I still maintain that we don’t know that she would repeat her mistakes, but it’s true we also don’t know that she wouldn’t, so I can see people not wanting to take the chance.

“She already had her chance,” they’d say, “and she blew it. More than once.”

But I am a Christian. Isn’t our religion based on forgiveness? It’s kind of funny for me to be talking in a broad sense about forgiveness because I have such a hard time with it personally.

Can’t she redeem herself? Isn’t there anything she can do to prove she’d be a good president? For me I think there are things she can do. For you it might be a different case, and I respect that.

But after her that leaves Gary Johnson, the Libertarian candidate, about whom I know literally nothing other than his name. And that he called Trump a “pussy.” LAWL

I talked to my mother about voting for Johnson and she said not voting for Hillary would basically be a vote for Trump, as she predicts Johnson won’t get enough votes to become president.

Well, damn. So what’s the friggin’ point? It seems like it’s not going to come out good either way you slice it, so why bother voting at all? It’s not like one little vote is going to matter in the long run…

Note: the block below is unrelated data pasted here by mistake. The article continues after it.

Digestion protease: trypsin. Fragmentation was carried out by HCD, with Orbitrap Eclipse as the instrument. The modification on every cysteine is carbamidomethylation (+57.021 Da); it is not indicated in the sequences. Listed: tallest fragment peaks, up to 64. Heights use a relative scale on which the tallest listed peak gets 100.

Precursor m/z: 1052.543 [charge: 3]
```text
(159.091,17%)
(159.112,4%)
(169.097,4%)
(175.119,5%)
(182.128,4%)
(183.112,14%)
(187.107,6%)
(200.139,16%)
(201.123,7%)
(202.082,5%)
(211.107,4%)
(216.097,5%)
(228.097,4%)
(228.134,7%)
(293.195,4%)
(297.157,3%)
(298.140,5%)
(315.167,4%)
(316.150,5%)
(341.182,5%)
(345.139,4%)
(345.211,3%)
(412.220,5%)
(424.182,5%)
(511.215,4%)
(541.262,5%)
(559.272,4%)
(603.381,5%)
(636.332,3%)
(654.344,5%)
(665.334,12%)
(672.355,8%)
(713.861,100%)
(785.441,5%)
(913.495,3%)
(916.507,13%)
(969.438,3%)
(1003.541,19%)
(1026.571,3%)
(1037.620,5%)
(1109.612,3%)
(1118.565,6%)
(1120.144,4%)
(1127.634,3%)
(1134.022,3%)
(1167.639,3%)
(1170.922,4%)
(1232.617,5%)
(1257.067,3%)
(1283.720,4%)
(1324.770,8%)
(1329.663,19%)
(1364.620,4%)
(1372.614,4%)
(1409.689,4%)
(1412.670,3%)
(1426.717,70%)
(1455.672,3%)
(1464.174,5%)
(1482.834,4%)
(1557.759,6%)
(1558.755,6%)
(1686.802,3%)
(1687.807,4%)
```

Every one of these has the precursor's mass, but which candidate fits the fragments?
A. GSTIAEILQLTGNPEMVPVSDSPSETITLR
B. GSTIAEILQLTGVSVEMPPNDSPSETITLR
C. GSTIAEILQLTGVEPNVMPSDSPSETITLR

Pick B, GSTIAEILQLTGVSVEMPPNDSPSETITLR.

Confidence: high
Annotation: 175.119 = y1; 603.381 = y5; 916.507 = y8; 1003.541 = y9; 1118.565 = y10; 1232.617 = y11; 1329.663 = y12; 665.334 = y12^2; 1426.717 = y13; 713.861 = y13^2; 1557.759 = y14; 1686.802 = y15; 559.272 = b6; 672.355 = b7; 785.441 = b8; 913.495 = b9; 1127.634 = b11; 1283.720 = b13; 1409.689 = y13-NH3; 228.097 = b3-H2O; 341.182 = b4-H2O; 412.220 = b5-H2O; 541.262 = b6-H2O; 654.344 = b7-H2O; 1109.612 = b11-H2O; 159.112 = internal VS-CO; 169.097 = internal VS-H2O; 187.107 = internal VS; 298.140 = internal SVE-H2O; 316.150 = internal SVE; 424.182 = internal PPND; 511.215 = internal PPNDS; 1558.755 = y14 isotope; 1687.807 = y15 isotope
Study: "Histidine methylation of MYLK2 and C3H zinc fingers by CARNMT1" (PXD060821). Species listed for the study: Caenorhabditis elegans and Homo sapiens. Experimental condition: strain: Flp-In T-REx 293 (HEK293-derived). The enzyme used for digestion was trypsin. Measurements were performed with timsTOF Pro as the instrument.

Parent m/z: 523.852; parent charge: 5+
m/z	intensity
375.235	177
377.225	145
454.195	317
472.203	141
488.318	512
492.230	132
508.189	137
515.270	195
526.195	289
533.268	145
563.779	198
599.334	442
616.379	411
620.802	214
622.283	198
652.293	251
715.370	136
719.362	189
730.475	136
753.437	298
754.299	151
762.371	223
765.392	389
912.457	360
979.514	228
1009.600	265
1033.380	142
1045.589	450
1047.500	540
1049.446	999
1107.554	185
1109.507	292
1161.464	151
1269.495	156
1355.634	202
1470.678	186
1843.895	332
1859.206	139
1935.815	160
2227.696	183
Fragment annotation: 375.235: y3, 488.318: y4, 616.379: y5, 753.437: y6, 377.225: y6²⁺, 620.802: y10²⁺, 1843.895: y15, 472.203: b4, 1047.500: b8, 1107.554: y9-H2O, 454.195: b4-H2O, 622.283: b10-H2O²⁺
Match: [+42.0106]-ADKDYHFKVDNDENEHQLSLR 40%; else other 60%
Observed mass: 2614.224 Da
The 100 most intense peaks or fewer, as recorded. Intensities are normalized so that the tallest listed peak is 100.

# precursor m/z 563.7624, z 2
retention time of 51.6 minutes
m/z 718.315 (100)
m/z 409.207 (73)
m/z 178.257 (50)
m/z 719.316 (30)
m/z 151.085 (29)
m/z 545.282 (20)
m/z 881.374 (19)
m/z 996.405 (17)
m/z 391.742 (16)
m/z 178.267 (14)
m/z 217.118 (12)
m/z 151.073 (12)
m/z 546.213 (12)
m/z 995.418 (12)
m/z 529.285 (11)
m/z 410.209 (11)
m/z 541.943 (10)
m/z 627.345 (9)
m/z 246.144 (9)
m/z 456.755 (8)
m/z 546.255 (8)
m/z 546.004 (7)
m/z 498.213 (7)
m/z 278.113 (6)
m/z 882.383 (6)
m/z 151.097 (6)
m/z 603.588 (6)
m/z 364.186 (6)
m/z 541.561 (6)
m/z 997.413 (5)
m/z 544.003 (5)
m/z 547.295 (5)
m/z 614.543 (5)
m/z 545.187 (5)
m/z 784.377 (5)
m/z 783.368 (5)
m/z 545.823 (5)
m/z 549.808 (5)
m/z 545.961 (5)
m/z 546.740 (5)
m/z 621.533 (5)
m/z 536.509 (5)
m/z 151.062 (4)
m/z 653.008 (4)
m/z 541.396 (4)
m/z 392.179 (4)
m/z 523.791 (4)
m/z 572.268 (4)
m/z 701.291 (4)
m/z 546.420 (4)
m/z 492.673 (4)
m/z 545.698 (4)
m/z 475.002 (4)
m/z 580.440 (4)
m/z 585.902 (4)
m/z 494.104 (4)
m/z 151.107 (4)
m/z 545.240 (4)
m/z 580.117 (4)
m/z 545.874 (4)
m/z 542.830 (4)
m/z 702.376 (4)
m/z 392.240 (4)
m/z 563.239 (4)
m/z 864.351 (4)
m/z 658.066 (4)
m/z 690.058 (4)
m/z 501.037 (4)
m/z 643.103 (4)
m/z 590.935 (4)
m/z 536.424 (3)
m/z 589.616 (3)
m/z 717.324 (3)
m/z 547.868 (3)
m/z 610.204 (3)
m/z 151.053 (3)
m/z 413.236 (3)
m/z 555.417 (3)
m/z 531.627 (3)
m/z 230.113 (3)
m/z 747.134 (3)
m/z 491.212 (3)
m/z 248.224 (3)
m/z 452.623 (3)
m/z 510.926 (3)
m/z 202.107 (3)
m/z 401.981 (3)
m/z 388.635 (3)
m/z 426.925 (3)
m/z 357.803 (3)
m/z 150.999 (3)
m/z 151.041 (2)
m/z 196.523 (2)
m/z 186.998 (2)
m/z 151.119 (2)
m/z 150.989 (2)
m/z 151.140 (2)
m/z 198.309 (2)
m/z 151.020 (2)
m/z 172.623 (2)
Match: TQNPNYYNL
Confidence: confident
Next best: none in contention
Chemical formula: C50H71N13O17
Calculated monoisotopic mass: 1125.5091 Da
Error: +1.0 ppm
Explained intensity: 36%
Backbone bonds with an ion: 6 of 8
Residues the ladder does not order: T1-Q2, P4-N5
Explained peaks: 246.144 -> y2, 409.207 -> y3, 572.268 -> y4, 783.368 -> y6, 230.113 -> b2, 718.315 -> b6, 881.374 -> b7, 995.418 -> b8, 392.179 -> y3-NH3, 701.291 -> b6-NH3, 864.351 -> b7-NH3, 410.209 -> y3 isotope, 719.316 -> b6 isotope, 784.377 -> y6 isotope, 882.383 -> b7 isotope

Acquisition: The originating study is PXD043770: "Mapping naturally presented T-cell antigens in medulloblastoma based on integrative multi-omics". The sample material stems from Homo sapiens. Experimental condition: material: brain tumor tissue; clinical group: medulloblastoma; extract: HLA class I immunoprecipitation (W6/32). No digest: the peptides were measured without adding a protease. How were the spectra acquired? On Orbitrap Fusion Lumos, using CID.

I know, I know. This is not how young people are supposed to be thinking. We’re supposed to be thinking about the people who fought and died to give us our God-given right to have our voices heard and counted—I especially should take notice considering I’m both a woman and a person of color. There were times when people like me were only counted as 3/5 of a person, and I have the audacity to take advantage of my position in society now and say that I don’t want to vote? I know it’s societal blasphemy, I know, but it’s how I feel. I didn’t say I wouldn’t vote, but am I excited about it? Do I feel like my vote matters? Not really.